Bentley’s Grade: B+
Title: Bad Girls with Perfect Faces
Author: Lynn Weingarten
Publisher and Date: Simon Pulse; Simon and Schuster 2017
Page Length: 285
Genre: YA Thriller
Although Ivy broke his heart and sent him into a month-long funk, Xavier agrees to get back together with his ex-girlfriend. Sasha, Xavier’s best friend and the novel’s protagonist, believes that Ivy has no intention of remaining faithful, so she decides to catfish Ivy by creating a fake Instagram account. In the weeks that follow, “Jake” (aka Sasha) and Ivy engage in a series of intimate DMs and text messages, all of which Sasha plans to reveal to Xavier as hard proof of Ivy’s infidelity; however, after a failed attempt to confront Ivy, Sasha makes more than a few poor decisions—decisions that land Ivy with a sweater full a rocks on the bottom of the Florida Everglades.
I was skeptical of the novel at first, but I found it to be surprisingly enjoyable. It’s a very quick read—three to five hours depending on your speed. The language is plain and simple, which I suppose reflects the age of the intended readership. I have to tell you, I am (more than slightly) ashamed to admit that I did not see two important twists coming. The final twist, combined with my inability to predict said twist, boosted the novel’s original grade of B- to a B+.
Rather tedious best describes the pace of Part One, though the slow crescendo does help to contrast and thus heighten the pace of Part Two where the majority of the action takes place as we follow Sasha and Xavier on their southern-bound road trip. Although essential for building suspense, the cliffhangers that close the majority of the chapters in the first half of the novel become somewhat repetitive and predictable.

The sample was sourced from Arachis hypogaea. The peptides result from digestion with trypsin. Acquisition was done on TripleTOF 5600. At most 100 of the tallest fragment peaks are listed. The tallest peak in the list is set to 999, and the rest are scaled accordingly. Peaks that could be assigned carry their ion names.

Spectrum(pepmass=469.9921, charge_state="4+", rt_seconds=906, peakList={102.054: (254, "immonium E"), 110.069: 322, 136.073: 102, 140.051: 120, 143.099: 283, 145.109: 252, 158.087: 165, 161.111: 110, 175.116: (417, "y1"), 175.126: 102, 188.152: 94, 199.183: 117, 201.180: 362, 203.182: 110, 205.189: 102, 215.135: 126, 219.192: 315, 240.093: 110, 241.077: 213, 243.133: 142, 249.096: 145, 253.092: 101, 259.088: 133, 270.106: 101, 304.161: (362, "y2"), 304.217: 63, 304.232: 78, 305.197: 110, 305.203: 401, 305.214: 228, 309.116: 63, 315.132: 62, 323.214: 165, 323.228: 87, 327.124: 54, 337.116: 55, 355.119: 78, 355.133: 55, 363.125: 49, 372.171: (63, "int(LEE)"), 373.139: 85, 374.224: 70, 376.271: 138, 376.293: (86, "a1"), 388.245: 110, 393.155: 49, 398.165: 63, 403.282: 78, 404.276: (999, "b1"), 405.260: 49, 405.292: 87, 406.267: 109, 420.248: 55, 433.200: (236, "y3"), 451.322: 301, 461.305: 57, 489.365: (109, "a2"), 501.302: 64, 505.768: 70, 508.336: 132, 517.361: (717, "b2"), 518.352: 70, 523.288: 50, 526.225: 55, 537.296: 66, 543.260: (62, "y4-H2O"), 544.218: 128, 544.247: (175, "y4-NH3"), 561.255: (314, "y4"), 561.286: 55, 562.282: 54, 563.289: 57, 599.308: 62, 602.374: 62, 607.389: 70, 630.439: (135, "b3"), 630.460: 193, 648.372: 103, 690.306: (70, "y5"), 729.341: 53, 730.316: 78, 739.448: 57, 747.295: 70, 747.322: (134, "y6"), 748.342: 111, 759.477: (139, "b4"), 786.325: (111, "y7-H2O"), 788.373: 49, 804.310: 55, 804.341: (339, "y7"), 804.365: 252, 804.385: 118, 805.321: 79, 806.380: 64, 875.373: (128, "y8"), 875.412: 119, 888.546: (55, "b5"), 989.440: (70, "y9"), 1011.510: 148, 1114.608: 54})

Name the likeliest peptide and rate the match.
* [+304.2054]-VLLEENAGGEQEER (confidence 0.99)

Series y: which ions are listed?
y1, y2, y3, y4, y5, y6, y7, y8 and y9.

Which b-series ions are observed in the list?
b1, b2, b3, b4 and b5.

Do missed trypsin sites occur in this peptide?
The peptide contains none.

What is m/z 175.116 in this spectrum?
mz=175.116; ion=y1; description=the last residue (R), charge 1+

The characters themselves are not very original and are rather hyperbolic: the handsome (but doesn’t know it) boyfriend, the wild and rebellious girlfriend, the introverted best friend who pretends not to care (but really does care)—these are characters we’ve seen time and again; and yet, together they work to create the perfect recipe for a plot that’s fuelled by teenage angst, emotion, and drama.
“[T]hat was the problem with words, even if you didn’t mean them, once they were out there they did things. They did things, just floating around in the air like that” (120).
What really works for this novel are the multiple points of view. Each chapter begins with the character’s name, with the exception of those that consist of Instagram DMs and text messages (and a handful of unnamed chapters, which I will come back to shortly). We are told the story through Sasha’s first person and Xavier’s third person accounts. Interestingly, Sasha’s POV briefly switches from first to second person in Part Two; this is a great technique, for it heightens Sasha’s sense of separation from the self and from the situation she finds herself in.
The unnamed and entirely italicized chapters can’t be truly appreciated until after we learn the murderer’s identity. At first you think they are written from Ivy’s POV, and then you wonder if it’s from Sasha’s. But as Part Two gets going you know you’ve been completely off base. If you’re like me, you will have ignored this secondary character and written them off as unimportant; the murderer was there all along in italicized font. Well done on those false leads, Weingarten.
I really appreciate the open ending—it’s not neat and tidy, and I like that. It’s sort of a choose your own adventure, allowing the imagination to create whatever the future might hold for these characters.
For my first foray into the YA thriller, I am more than pleased; in fact, I am pleased as punch. Bad Girls with Perfect Faces reminds me that to be young is to be hormonal and that teenagers, and humans more generally, are capable of anything. If you’re looking for an easy read with some surprising twists that keep you hooked to the end, I recommend promptly picking up a copy.
What did you think? Leave a comment below.